Posts tagged ‘style’

December 9, 2013

Beefayre Candle

At the Country Living Christmas Fair, I came across a lovely company called Beefayre.

Beefayre sell a range of beautifully packaged skin care, candles and honey, pollen and propolis. At the Christmas Fair they were selling a special winter collection that smells perfectly Christmassy. However, I decided to treat myself to a Bee Garden (Watermint & Rosemary) candle, which has a lovely delicate scent.  I’m burning it to relax in the evening. Although, generally speaking, both mint and rosemary have an uplifting, energetic scent, this version is gentle and I’m really loving it. The UK produced candles are hand poured natural wax (no petrochemicals here), with a 50 hour burning time – and you can also use the warmed wax as a massage oil.

I really loved the glass jar that the candle comes in, which will still be beautiful once the candle has finished, used either as a tumbler or with a tea light dropped into it. Different scents have difference images on the glass, so a collection together would look fabulous. The rest of the packaging is cardboard which can be composted or recycled, which is really pleasing to me, as I’m trying to reduce the amount of waste we produce at home.

Bee Fayre candle

As well as being beautiful products, free from nasties like parabens and sulphates,  the company also give 3% of all profit to bee conservation and research too, and are supporting a great collection of charities such as Buglife.  I can really see it becoming a favourite brand for me and I really recommend you take a look, as all their products would make Christmas gifts too.

PS: On a recent visit to a wonderful local store, Chirpy, I saw they were stocking the aforementioned Christmas candles – so I might treat our home to a few for the festive season too!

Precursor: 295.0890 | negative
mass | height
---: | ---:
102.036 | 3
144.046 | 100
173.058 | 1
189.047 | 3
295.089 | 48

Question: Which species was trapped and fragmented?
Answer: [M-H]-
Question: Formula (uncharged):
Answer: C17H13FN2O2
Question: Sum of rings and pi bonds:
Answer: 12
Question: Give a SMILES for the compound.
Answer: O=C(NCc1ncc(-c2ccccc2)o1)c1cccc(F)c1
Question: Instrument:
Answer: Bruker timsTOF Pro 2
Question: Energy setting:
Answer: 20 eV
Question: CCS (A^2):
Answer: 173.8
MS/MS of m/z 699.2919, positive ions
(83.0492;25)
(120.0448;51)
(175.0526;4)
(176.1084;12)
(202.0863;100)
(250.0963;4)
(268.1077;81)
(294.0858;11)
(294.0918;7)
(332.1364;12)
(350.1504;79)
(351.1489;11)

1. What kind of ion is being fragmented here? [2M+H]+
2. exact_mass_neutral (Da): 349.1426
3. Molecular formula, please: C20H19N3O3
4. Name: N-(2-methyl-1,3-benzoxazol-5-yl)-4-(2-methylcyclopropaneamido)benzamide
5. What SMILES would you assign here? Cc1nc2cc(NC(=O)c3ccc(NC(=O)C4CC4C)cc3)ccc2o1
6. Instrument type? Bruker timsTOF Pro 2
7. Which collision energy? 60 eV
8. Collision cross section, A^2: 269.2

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June 27, 2013

Converse All Stars

I love my Converse. Apart from the occasional foray into my ‘grown-up’ shoes and summer sandals, I’m generally to be found in a pair of worn out All Stars. So, my birthday gift this year – a pair of bright red high tops – was perfect. I love them. And so does my daughter. She’s already decided that she needs a pair too, in pink and that my son needs a pair too, in blue. Though if he gets his own way, he’ll be in pink too, which is fair enough.

But her love for them has made me worry a little. Am I too old for Converse? I’m thirty seven now. Will I still be wearing them when I’m forty? Fifty, even? Longer? And is that a problem? Perhaps the day I become too old for Converse is the day my kids go from wanting to emulate my footwear to being embarrassed by it. I know that every parent reaches the day when they stop being Practically Perfect in Every Way (thanks Ms Poppins) to being Embarrassing Parent. I’m ready for that day. In fact, I’m going to embrace all aspects of being Embarrassing Mum when that day arrives. Might dye my hair blue. Or take up the robot dance.